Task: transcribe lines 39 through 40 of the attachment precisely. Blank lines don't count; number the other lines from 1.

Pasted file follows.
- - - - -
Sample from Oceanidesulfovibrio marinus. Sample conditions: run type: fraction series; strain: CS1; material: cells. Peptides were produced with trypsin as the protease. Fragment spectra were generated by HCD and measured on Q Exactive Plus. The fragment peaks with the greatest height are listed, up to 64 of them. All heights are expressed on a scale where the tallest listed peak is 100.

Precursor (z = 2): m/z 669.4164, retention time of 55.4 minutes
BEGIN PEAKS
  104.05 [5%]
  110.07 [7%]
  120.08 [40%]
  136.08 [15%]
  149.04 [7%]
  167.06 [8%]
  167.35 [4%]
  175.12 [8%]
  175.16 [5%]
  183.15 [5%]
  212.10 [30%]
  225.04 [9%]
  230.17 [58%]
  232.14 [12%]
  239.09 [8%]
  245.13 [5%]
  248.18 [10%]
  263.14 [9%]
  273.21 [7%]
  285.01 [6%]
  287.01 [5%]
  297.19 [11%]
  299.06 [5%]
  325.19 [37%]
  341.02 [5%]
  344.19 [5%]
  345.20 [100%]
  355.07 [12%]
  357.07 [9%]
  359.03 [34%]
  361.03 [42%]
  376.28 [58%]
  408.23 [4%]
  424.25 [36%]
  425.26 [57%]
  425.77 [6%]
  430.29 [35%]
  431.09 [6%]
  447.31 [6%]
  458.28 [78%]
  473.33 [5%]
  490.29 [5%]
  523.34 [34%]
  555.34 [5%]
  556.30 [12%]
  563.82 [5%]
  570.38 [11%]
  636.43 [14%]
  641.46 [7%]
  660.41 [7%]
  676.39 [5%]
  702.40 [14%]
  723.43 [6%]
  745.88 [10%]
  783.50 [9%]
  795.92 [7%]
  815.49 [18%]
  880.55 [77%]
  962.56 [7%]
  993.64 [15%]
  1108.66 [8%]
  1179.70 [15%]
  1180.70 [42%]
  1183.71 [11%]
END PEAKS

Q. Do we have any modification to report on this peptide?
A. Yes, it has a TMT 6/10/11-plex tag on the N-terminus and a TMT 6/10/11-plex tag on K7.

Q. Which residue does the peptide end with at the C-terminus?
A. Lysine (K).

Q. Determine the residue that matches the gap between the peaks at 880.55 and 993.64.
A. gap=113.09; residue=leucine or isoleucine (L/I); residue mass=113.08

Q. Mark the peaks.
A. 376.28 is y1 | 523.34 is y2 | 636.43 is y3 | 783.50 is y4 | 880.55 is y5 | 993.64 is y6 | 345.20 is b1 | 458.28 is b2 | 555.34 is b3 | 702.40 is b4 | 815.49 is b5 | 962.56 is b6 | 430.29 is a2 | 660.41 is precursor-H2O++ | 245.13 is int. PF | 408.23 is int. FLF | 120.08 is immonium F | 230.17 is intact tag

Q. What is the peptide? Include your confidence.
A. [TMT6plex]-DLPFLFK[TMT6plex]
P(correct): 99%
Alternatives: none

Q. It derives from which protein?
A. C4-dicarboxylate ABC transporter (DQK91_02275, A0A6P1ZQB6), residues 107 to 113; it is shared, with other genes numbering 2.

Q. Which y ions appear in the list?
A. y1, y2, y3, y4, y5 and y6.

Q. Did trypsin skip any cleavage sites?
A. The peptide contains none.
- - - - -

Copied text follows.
  425.77 [6%]
  430.29 [35%]